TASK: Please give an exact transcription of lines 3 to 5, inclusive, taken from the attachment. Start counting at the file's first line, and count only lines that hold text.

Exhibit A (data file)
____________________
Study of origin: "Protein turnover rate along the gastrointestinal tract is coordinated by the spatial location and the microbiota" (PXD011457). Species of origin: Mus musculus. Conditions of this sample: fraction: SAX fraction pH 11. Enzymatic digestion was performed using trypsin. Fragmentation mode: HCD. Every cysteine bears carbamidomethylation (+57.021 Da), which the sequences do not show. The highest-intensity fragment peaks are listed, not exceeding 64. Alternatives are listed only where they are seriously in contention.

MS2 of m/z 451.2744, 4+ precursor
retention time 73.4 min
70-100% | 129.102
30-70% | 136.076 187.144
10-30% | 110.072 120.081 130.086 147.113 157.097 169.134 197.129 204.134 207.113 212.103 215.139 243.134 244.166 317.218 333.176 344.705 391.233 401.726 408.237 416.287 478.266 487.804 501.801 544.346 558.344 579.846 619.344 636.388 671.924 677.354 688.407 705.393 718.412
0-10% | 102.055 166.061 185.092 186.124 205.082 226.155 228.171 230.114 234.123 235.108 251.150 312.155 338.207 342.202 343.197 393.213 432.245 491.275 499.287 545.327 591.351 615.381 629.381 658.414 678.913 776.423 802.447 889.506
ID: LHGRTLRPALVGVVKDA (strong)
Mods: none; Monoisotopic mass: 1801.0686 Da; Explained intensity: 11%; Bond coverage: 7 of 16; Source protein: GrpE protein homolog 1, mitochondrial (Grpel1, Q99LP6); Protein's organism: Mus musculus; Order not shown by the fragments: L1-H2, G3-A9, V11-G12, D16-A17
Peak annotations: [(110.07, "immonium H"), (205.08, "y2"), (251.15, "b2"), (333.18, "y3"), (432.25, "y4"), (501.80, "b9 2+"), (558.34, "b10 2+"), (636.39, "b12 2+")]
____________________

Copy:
retention time 73.4 min
70-100% | 129.102
30-70% | 136.076 187.144